2010, Oil on canvas, 64"w x 48"h
There must be categorizations and limitations for history to function. Museums and textbooks confine items and images in glass cases and pages to be itemized, classified and compartmentalized. The ways in which we define ourselves through imagery and objects is fascinating to me. As I walk through museums, I am struck by the separation that I feel from the objects. Even though the rooms are categorized into floors and display cases and didactics, all of the artifacts tend to flow with one another. This feeling is accentuated more when I get my pictures home or when I remember my experience afterward.
This division between the meaning of the object or image and the meaning of the presentation is the basis for my current body of work. The work presented is from the War Museum’s collection. It is an image of a tank juxtaposed with the image of an Egyptian mummy. The image is then fractured, combined and abstracted. The abstraction serves three purposes. Firstly, it ruptures the picture which makes the painting self-referential. This self-reference illustrates the tension between the object and the artist’s personal experience. Secondly, the abstraction mirrors real life experience. The origin of the abstraction might be a glare on the lens, the structure of the display cases or reflections in the glass. This takes the attention away from the object and instead focuses attention on the artifice of its surroundings. Thirdly, it frees the objects from their conceptually limiting, modernist cases. In a supposedly post-colonial, post-political and historical world, non-hierarchal and anarchic imagery offers reasonable alternatives.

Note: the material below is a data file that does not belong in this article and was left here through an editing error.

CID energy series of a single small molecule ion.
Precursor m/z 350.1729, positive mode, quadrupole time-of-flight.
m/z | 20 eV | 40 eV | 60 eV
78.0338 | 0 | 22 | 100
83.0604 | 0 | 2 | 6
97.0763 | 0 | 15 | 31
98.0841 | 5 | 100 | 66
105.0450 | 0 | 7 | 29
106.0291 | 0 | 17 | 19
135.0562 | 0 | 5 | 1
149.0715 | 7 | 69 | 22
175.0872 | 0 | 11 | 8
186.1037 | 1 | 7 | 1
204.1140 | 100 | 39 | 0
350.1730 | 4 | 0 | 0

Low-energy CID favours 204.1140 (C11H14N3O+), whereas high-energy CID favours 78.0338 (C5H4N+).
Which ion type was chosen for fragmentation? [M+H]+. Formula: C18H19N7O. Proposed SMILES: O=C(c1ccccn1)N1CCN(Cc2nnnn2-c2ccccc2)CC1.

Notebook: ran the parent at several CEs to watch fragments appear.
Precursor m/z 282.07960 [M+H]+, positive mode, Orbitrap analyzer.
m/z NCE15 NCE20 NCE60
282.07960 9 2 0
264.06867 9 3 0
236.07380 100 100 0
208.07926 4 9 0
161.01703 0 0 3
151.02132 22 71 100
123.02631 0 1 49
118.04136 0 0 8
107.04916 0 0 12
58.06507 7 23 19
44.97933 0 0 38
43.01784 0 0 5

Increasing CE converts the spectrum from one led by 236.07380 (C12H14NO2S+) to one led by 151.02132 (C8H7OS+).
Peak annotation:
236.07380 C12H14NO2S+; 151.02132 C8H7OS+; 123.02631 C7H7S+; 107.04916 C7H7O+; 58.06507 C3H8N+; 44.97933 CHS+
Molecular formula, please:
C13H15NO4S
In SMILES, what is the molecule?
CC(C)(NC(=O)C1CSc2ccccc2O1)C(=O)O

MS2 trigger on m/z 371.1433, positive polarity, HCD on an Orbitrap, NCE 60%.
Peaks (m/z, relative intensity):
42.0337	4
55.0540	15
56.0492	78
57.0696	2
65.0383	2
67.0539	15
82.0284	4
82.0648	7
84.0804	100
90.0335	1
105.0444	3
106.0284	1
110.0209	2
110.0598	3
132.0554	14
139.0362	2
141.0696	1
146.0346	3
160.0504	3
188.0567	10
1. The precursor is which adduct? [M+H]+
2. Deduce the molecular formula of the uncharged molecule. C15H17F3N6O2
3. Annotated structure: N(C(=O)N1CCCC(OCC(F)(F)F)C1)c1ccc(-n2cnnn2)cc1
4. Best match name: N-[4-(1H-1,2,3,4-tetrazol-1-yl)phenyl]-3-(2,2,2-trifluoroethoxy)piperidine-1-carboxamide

A Daimler Company